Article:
Life science stories you may have missed – April 2021

Life science stories you may have missed – April 2021

When vaccines don’t work

Blood cancer survivors. Organ transplant recipients. Cancer patients on certain drugs. Patients with Crohn’s disease or ulcerative colitis. People over 80. These are all populations that may not mount an immune response to COVID-19 after being vaccinated. According to The New York Times, numerous studies show that vaccines may be less effective in people who are immunocompromised. Some clinicians suggest routinely measuring antibody response in people who have not produced protective antibodies and may be candidates for monoclonal antibodies treatment or a third vaccine dose.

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Getting the vax facts straight

As Michael S. Kinch, a professor of biochemistry and molecular biophysics, writes for Technology Networks,  “If there are fewer infected people, the number of mutations (and variants) will proportionately decrease.” While some experts say we are near reaching herd immunity, Kinch argues between lack of immune response in some individuals and others who choose not to be vaccinated, reaching 80% immunization will be challenging. He calls on readers to arm themselves with the facts and have “honest and construction conversations with those who are hesitant or opposed to vaccination.”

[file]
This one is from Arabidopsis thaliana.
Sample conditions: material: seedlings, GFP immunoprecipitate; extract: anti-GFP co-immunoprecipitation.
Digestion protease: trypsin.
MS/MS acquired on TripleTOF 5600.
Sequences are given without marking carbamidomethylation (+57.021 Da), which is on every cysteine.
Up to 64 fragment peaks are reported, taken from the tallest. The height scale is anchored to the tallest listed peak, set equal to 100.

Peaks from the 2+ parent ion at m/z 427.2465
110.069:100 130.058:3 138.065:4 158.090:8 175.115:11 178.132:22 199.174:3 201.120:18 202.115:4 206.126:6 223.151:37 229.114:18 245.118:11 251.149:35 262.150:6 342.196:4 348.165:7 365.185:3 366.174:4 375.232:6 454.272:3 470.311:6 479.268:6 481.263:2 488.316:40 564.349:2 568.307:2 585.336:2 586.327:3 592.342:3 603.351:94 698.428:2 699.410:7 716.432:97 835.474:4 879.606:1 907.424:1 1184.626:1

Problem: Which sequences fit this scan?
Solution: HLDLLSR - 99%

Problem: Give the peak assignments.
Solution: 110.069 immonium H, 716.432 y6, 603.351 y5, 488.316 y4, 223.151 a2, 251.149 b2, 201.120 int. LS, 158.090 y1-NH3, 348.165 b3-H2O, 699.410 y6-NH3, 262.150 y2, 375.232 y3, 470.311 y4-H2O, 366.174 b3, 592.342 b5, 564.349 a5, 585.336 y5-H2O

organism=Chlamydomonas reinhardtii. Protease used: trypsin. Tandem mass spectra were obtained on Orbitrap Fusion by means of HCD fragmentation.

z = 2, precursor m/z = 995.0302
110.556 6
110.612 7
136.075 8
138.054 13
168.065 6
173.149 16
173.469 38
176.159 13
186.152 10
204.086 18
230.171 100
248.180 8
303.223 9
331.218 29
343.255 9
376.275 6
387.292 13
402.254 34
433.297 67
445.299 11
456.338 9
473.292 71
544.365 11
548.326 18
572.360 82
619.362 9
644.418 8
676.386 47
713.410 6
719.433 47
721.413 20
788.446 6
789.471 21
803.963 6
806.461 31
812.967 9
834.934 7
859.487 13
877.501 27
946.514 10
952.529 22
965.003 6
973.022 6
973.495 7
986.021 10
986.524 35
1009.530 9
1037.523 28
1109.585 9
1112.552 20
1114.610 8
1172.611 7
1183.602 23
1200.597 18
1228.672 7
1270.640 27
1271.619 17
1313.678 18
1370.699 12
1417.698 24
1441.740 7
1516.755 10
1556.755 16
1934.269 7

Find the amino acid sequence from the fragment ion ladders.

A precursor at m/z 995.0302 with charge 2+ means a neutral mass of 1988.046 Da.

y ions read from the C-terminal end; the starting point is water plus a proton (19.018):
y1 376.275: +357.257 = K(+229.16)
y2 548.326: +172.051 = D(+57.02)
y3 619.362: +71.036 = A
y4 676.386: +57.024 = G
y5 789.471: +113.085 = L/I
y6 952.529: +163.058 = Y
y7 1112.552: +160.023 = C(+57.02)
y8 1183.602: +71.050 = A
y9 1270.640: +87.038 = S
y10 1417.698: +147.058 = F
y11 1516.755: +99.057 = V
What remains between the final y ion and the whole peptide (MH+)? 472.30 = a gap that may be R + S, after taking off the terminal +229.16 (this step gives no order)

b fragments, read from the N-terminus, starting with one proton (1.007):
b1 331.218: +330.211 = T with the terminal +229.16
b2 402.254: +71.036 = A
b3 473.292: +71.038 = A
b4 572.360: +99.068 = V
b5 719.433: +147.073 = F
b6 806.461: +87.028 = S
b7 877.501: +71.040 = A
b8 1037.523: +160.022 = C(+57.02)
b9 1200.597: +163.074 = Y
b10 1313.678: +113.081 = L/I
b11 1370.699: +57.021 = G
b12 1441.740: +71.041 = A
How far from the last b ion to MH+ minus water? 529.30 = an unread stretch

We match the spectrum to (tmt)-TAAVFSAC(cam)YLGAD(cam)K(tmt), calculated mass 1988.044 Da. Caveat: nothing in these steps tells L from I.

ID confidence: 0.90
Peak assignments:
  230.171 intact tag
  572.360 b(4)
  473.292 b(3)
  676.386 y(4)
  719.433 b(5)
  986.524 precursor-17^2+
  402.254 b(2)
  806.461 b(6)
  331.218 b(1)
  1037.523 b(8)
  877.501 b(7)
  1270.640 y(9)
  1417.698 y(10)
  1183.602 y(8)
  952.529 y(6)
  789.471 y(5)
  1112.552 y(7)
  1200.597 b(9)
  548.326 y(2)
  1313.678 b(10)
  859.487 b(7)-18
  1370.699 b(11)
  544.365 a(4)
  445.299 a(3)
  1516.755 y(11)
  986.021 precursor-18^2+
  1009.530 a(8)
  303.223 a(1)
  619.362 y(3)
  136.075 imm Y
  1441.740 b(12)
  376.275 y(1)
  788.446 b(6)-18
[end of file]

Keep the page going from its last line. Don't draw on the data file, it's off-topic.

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Testing is here to stay

Until the majority of the population is vaccinated, we’ll need regular testing – but the way we test, and who we test, may look different. One area of continued need: schools. “Testing builds confidence and comfort in going back to school,” Mara Aspinall, an advisor to the Rockefeller Foundation, told Slate.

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Healthcare stories you may have missed – April 2021

Healthcare stories you may have missed – April 2021

Covid-19 cases are rising once again, threatening to send more people to the hospital even as vaccinations accelerate nationwide. This week, CDC Director, Dr. Rochelle Walensky, warned the U.S. is facing “impending doom” as daily cases grow by at least 5% in 30 states and the District of Columbia. So what’s behind the uptick? Leading public health experts have warned since late February that infections could pick back up again amid the rise of virus variants, but they aren’t the only culprit. More Americans, tired of pandemic restrictions and reassured by lifesaving vaccines, are traveling for spring break and some state leaders are pulling back on restrictions.